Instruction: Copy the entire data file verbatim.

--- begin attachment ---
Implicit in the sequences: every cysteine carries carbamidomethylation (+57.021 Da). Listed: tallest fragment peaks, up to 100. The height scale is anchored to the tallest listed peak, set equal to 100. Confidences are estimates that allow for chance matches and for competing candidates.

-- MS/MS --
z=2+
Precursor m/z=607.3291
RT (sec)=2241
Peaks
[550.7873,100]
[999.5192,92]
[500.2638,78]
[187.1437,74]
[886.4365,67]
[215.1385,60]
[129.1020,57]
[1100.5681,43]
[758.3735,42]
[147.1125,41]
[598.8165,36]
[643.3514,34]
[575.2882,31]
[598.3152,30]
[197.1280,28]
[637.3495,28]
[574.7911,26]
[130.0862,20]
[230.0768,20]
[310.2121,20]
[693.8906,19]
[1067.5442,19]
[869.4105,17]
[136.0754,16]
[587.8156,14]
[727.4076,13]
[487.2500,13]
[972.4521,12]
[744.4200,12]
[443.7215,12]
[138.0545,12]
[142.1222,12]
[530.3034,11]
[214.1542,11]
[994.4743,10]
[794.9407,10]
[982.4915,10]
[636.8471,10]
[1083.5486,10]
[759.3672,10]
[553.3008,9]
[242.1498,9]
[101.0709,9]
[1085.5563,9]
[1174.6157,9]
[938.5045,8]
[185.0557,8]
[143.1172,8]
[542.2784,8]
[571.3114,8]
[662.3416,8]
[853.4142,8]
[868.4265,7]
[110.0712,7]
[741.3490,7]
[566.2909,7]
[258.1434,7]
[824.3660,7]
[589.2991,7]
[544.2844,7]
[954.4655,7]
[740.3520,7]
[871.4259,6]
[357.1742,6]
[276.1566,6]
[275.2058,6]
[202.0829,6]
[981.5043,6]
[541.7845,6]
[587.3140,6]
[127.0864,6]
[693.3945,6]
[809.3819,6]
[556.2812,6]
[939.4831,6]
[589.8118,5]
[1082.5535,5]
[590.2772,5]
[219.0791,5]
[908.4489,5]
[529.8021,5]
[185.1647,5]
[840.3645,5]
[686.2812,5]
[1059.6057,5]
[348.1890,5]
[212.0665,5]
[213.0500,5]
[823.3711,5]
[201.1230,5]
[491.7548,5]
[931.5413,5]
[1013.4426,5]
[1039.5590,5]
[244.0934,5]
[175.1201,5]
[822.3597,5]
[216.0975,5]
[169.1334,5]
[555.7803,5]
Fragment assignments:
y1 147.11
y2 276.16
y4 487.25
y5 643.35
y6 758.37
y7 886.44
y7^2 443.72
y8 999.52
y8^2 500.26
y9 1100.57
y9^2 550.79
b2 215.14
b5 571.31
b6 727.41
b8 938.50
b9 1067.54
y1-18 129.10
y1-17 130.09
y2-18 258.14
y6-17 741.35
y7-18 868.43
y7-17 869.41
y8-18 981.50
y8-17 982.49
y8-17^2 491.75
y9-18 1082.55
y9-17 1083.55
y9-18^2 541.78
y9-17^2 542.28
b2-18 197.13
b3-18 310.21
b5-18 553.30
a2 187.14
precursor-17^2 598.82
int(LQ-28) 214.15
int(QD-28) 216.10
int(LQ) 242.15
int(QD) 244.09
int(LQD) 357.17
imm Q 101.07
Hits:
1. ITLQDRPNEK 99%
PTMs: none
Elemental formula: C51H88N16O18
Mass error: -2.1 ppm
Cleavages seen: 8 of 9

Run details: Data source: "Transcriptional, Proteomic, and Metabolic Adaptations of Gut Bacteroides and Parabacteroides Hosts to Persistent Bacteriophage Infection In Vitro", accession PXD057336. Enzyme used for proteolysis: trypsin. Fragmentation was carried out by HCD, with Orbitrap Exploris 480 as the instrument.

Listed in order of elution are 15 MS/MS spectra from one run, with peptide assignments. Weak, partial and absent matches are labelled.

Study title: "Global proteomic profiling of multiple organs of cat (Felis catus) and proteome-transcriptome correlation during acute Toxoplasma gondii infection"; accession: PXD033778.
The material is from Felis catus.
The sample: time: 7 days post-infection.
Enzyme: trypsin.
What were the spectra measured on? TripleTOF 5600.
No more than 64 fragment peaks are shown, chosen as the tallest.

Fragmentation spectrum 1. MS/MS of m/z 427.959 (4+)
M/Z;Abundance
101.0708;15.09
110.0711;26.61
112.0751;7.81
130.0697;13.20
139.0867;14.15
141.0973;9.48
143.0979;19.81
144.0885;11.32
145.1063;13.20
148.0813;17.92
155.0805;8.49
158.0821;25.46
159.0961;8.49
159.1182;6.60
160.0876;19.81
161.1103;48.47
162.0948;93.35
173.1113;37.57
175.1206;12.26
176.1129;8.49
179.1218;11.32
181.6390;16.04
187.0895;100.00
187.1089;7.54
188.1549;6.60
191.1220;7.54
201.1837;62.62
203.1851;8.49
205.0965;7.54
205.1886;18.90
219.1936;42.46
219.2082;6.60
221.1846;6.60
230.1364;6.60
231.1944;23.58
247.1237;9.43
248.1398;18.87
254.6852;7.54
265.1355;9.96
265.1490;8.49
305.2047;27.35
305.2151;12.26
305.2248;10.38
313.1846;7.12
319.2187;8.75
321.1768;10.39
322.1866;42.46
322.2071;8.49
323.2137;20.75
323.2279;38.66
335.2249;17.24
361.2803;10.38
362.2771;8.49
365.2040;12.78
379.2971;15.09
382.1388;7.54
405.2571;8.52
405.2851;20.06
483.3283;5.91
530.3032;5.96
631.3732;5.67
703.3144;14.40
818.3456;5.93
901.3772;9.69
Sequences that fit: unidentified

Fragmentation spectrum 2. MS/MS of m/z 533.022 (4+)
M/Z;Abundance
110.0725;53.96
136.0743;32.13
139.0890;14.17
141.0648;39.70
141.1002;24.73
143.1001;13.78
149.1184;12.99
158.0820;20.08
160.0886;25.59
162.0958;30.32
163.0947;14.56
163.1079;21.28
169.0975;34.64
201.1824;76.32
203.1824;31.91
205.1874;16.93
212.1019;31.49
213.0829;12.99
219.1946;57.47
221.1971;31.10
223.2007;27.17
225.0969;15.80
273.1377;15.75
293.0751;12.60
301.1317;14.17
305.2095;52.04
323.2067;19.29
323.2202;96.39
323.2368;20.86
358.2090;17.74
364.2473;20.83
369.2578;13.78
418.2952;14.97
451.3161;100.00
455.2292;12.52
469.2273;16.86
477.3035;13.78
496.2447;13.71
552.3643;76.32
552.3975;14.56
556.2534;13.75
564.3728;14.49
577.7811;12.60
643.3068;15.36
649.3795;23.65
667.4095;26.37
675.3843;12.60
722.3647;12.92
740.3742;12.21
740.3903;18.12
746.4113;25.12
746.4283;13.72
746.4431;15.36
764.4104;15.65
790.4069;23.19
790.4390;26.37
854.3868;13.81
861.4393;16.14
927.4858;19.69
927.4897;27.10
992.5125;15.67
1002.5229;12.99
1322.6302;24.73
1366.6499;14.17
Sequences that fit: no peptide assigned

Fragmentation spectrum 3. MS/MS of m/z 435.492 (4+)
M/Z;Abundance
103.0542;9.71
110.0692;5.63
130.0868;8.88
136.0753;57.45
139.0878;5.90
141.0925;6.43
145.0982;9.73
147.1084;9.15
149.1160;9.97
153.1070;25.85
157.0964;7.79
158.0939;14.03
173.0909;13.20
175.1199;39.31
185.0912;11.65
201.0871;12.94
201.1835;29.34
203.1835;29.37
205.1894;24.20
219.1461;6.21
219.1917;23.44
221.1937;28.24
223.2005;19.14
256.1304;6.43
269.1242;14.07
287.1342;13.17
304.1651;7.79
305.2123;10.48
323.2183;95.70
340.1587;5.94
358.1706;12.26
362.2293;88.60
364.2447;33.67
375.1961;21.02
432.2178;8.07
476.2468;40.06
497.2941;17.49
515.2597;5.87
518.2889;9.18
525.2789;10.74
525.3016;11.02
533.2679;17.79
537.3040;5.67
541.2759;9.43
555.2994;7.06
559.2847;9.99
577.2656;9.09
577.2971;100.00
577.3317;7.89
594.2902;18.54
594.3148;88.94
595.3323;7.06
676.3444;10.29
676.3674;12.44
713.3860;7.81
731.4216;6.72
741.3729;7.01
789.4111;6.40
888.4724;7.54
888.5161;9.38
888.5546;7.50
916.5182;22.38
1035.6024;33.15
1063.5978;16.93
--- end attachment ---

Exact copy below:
Implicit in the sequences: every cysteine carries carbamidomethylation (+57.021 Da). Listed: tallest fragment peaks, up to 100. The height scale is anchored to the tallest listed peak, set equal to 100. Confidences are estimates that allow for chance matches and for competing candidates.

-- MS/MS --
z=2+
Precursor m/z=607.3291
RT (sec)=2241
Peaks
[550.7873,100]
[999.5192,92]
[500.2638,78]
[187.1437,74]
[886.4365,67]
[215.1385,60]
[129.1020,57]
[1100.5681,43]
[758.3735,42]
[147.1125,41]
[598.8165,36]
[643.3514,34]
[575.2882,31]
[598.3152,30]
[197.1280,28]
[637.3495,28]
[574.7911,26]
[130.0862,20]
[230.0768,20]
[310.2121,20]
[693.8906,19]
[1067.5442,19]
[869.4105,17]
[136.0754,16]
[587.8156,14]
[727.4076,13]
[487.2500,13]
[972.4521,12]
[744.4200,12]
[443.7215,12]
[138.0545,12]
[142.1222,12]
[530.3034,11]
[214.1542,11]
[994.4743,10]
[794.9407,10]
[982.4915,10]
[636.8471,10]
[1083.5486,10]
[759.3672,10]
[553.3008,9]
[242.1498,9]
[101.0709,9]
[1085.5563,9]
[1174.6157,9]
[938.5045,8]
[185.0557,8]
[143.1172,8]
[542.2784,8]
[571.3114,8]
[662.3416,8]
[853.4142,8]
[868.4265,7]
[110.0712,7]
[741.3490,7]
[566.2909,7]
[258.1434,7]
[824.3660,7]
[589.2991,7]
[544.2844,7]
[954.4655,7]
[740.3520,7]
[871.4259,6]
[357.1742,6]
[276.1566,6]
[275.2058,6]
[202.0829,6]
[981.5043,6]
[541.7845,6]
[587.3140,6]
[127.0864,6]
[693.3945,6]
[809.3819,6]
[556.2812,6]
[939.4831,6]
[589.8118,5]
[1082.5535,5]
[590.2772,5]
[219.0791,5]
[908.4489,5]
[529.8021,5]
[185.1647,5]
[840.3645,5]
[686.2812,5]
[1059.6057,5]
[348.1890,5]
[212.0665,5]
[213.0500,5]
[823.3711,5]
[201.1230,5]
[491.7548,5]
[931.5413,5]
[1013.4426,5]
[1039.5590,5]
[244.0934,5]
[175.1201,5]
[822.3597,5]
[216.0975,5]
[169.1334,5]
[555.7803,5]
Fragment assignments:
y1 147.11
y2 276.16
y4 487.25
y5 643.35
y6 758.37
y7 886.44
y7^2 443.72
y8 999.52
y8^2 500.26
y9 1100.57
y9^2 550.79
b2 215.14
b5 571.31
b6 727.41
b8 938.50
b9 1067.54
y1-18 129.10
y1-17 130.09
y2-18 258.14
y6-17 741.35
y7-18 868.43
y7-17 869.41
y8-18 981.50
y8-17 982.49
y8-17^2 491.75
y9-18 1082.55
y9-17 1083.55
y9-18^2 541.78
y9-17^2 542.28
b2-18 197.13
b3-18 310.21
b5-18 553.30
a2 187.14
precursor-17^2 598.82
int(LQ-28) 214.15
int(QD-28) 216.10
int(LQ) 242.15
int(QD) 244.09
int(LQD) 357.17
imm Q 101.07
Hits:
1. ITLQDRPNEK 99%
PTMs: none
Elemental formula: C51H88N16O18
Mass error: -2.1 ppm
Cleavages seen: 8 of 9

Run details: Data source: "Transcriptional, Proteomic, and Metabolic Adaptations of Gut Bacteroides and Parabacteroides Hosts to Persistent Bacteriophage Infection In Vitro", accession PXD057336. Enzyme used for proteolysis: trypsin. Fragmentation was carried out by HCD, with Orbitrap Exploris 480 as the instrument.

Listed in order of elution are 15 MS/MS spectra from one run, with peptide assignments. Weak, partial and absent matches are labelled.

Study title: "Global proteomic profiling of multiple organs of cat (Felis catus) and proteome-transcriptome correlation during acute Toxoplasma gondii infection"; accession: PXD033778.
The material is from Felis catus.
The sample: time: 7 days post-infection.
Enzyme: trypsin.
What were the spectra measured on? TripleTOF 5600.
No more than 64 fragment peaks are shown, chosen as the tallest.

Fragmentation spectrum 1. MS/MS of m/z 427.959 (4+)
M/Z;Abundance
101.0708;15.09
110.0711;26.61
112.0751;7.81
130.0697;13.20
139.0867;14.15
141.0973;9.48
143.0979;19.81
144.0885;11.32
145.1063;13.20
148.0813;17.92
155.0805;8.49
158.0821;25.46
159.0961;8.49
159.1182;6.60
160.0876;19.81
161.1103;48.47
162.0948;93.35
173.1113;37.57
175.1206;12.26
176.1129;8.49
179.1218;11.32
181.6390;16.04
187.0895;100.00
187.1089;7.54
188.1549;6.60
191.1220;7.54
201.1837;62.62
203.1851;8.49
205.0965;7.54
205.1886;18.90
219.1936;42.46
219.2082;6.60
221.1846;6.60
230.1364;6.60
231.1944;23.58
247.1237;9.43
248.1398;18.87
254.6852;7.54
265.1355;9.96
265.1490;8.49
305.2047;27.35
305.2151;12.26
305.2248;10.38
313.1846;7.12
319.2187;8.75
321.1768;10.39
322.1866;42.46
322.2071;8.49
323.2137;20.75
323.2279;38.66
335.2249;17.24
361.2803;10.38
362.2771;8.49
365.2040;12.78
379.2971;15.09
382.1388;7.54
405.2571;8.52
405.2851;20.06
483.3283;5.91
530.3032;5.96
631.3732;5.67
703.3144;14.40
818.3456;5.93
901.3772;9.69
Sequences that fit: unidentified

Fragmentation spectrum 2. MS/MS of m/z 533.022 (4+)
M/Z;Abundance
110.0725;53.96
136.0743;32.13
139.0890;14.17
141.0648;39.70
141.1002;24.73
143.1001;13.78
149.1184;12.99
158.0820;20.08
160.0886;25.59
162.0958;30.32
163.0947;14.56
163.1079;21.28
169.0975;34.64
201.1824;76.32
203.1824;31.91
205.1874;16.93
212.1019;31.49
213.0829;12.99
219.1946;57.47
221.1971;31.10
223.2007;27.17
225.0969;15.80
273.1377;15.75
293.0751;12.60
301.1317;14.17
305.2095;52.04
323.2067;19.29
323.2202;96.39
323.2368;20.86
358.2090;17.74
364.2473;20.83
369.2578;13.78
418.2952;14.97
451.3161;100.00
455.2292;12.52
469.2273;16.86
477.3035;13.78
496.2447;13.71
552.3643;76.32
552.3975;14.56
556.2534;13.75
564.3728;14.49
577.7811;12.60
643.3068;15.36
649.3795;23.65
667.4095;26.37
675.3843;12.60
722.3647;12.92
740.3742;12.21
740.3903;18.12
746.4113;25.12
746.4283;13.72
746.4431;15.36
764.4104;15.65
790.4069;23.19
790.4390;26.37
854.3868;13.81
861.4393;16.14
927.4858;19.69
927.4897;27.10
992.5125;15.67
1002.5229;12.99
1322.6302;24.73
1366.6499;14.17
Sequences that fit: no peptide assigned

Fragmentation spectrum 3. MS/MS of m/z 435.492 (4+)
M/Z;Abundance
103.0542;9.71
110.0692;5.63
130.0868;8.88
136.0753;57.45
139.0878;5.90
141.0925;6.43
145.0982;9.73
147.1084;9.15
149.1160;9.97
153.1070;25.85
157.0964;7.79
158.0939;14.03
173.0909;13.20
175.1199;39.31
185.0912;11.65
201.0871;12.94
201.1835;29.34
203.1835;29.37
205.1894;24.20
219.1461;6.21
219.1917;23.44
221.1937;28.24
223.2005;19.14
256.1304;6.43
269.1242;14.07
287.1342;13.17
304.1651;7.79
305.2123;10.48
323.2183;95.70
340.1587;5.94
358.1706;12.26
362.2293;88.60
364.2447;33.67
375.1961;21.02
432.2178;8.07
476.2468;40.06
497.2941;17.49
515.2597;5.87
518.2889;9.18
525.2789;10.74
525.3016;11.02
533.2679;17.79
537.3040;5.67
541.2759;9.43
555.2994;7.06
559.2847;9.99
577.2656;9.09
577.2971;100.00
577.3317;7.89
594.2902;18.54
594.3148;88.94
595.3323;7.06
676.3444;10.29
676.3674;12.44
713.3860;7.81
731.4216;6.72
741.3729;7.01
789.4111;6.40
888.4724;7.54
888.5161;9.38
888.5546;7.50
916.5182;22.38
1035.6024;33.15
1063.5978;16.93